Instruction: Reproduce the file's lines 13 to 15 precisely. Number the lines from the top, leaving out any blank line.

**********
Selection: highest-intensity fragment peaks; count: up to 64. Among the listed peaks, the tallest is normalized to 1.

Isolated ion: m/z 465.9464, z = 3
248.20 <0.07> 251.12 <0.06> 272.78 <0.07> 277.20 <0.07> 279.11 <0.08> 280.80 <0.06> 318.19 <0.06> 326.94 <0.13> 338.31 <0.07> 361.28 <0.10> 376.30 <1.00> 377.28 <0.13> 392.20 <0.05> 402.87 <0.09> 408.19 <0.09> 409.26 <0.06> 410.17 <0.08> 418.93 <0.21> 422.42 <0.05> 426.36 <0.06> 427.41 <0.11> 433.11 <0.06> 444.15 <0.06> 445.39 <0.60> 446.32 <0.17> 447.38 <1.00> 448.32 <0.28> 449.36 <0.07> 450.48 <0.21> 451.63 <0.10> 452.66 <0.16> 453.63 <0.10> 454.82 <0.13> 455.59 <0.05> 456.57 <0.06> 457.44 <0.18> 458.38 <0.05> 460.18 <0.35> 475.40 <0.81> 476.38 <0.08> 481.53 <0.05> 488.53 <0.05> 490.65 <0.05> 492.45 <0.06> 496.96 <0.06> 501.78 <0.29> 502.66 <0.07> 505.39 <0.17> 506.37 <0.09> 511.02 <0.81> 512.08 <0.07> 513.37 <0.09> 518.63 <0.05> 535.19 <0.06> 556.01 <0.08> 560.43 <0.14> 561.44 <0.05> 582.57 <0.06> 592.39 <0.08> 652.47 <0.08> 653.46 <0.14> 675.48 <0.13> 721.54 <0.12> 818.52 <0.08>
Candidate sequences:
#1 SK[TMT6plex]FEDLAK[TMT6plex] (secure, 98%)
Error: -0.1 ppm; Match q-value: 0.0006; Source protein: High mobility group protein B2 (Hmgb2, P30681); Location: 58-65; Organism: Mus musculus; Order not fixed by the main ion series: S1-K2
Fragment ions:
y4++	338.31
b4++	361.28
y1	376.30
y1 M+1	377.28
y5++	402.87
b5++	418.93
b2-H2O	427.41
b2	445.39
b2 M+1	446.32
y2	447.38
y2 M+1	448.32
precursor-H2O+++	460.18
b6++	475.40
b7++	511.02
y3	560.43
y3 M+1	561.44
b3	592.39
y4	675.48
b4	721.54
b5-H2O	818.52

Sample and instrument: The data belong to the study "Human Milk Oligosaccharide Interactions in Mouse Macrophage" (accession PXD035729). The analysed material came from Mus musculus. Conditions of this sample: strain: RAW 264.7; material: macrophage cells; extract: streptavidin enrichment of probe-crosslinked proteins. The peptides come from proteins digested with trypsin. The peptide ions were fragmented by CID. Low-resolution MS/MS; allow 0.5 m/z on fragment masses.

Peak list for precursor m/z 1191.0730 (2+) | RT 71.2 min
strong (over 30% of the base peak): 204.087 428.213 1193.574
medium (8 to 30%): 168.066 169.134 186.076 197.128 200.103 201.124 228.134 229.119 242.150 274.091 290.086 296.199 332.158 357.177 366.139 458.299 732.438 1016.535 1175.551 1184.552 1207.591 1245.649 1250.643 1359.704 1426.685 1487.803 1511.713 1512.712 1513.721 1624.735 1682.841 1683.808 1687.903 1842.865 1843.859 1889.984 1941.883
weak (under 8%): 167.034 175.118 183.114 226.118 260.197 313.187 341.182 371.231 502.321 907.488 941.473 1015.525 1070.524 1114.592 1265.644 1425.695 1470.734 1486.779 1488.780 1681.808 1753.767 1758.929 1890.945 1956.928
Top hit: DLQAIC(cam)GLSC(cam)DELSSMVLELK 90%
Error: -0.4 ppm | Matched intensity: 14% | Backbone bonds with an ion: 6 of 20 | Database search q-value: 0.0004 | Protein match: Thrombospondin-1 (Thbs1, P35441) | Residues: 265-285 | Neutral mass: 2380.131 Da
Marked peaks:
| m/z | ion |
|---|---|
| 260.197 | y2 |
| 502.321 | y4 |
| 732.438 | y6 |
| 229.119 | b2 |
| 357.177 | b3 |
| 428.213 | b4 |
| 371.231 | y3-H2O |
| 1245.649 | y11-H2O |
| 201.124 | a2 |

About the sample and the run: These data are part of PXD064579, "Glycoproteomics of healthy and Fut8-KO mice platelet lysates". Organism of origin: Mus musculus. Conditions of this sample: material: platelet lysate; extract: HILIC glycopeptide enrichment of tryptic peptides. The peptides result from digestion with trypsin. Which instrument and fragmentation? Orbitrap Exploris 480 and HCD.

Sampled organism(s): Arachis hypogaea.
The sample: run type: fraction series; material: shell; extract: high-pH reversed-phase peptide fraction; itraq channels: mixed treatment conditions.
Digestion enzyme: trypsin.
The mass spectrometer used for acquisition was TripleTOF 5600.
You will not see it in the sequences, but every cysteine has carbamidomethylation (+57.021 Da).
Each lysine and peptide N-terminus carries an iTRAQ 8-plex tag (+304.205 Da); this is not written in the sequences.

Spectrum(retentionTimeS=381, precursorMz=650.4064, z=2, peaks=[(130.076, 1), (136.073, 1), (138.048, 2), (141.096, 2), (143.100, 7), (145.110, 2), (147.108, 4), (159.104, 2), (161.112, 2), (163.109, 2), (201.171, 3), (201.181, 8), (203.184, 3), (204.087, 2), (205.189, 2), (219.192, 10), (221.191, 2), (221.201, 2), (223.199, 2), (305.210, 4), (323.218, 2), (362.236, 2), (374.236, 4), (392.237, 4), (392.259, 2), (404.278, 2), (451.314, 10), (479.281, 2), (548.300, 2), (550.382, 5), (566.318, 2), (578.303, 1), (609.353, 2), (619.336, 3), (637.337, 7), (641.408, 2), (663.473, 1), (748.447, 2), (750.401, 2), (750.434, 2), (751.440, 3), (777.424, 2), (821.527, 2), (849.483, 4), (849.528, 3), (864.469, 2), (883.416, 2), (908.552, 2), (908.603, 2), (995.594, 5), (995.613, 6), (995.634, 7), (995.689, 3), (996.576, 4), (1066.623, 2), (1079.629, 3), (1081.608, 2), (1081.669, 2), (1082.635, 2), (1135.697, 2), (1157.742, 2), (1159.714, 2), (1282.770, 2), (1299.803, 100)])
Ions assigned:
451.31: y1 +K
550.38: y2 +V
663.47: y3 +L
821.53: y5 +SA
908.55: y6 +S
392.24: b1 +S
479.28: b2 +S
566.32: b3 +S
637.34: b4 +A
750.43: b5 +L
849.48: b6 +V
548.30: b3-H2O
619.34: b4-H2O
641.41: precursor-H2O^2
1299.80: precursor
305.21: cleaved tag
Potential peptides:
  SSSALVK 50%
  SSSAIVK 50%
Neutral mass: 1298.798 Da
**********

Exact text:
b5++	418.93
b2-H2O	427.41
b2	445.39